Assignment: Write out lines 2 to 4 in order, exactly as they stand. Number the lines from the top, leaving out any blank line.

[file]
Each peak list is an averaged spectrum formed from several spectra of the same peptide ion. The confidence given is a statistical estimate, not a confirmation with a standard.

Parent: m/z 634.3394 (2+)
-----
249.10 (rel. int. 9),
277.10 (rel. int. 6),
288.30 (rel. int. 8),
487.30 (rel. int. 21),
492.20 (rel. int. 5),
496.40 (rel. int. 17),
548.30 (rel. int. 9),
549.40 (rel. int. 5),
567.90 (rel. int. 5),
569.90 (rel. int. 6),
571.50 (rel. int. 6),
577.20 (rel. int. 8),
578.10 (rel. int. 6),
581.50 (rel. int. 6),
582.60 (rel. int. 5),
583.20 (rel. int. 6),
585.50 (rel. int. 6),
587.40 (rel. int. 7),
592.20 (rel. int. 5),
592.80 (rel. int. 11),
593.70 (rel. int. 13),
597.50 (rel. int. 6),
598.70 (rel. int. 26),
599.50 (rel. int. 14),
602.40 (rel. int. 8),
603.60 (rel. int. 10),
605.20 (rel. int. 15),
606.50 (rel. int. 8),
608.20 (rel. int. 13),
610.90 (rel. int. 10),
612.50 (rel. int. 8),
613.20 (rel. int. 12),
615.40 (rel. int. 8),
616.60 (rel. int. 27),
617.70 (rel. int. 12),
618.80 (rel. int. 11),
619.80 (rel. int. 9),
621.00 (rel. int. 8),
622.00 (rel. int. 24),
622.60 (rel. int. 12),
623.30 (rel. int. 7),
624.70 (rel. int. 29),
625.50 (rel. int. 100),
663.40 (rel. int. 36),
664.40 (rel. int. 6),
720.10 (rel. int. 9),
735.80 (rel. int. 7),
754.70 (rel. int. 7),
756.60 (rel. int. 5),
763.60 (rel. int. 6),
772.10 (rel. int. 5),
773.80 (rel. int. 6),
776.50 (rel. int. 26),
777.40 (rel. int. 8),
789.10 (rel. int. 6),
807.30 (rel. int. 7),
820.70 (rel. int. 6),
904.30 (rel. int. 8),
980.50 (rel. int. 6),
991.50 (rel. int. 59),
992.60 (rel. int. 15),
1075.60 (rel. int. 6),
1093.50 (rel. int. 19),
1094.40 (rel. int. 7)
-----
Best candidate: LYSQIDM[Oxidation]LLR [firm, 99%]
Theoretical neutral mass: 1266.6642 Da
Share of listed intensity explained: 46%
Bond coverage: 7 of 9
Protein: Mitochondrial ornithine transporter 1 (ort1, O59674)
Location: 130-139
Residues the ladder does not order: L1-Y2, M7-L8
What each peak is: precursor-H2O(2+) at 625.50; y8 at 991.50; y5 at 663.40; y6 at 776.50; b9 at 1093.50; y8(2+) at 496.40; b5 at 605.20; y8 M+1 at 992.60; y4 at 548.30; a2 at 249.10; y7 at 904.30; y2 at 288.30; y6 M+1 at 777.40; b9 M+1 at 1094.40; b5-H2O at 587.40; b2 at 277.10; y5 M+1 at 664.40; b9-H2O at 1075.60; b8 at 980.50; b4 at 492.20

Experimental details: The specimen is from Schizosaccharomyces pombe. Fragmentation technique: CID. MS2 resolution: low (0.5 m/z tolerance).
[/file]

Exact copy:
Parent: m/z 634.3394 (2+)
-----
249.10 (rel. int. 9),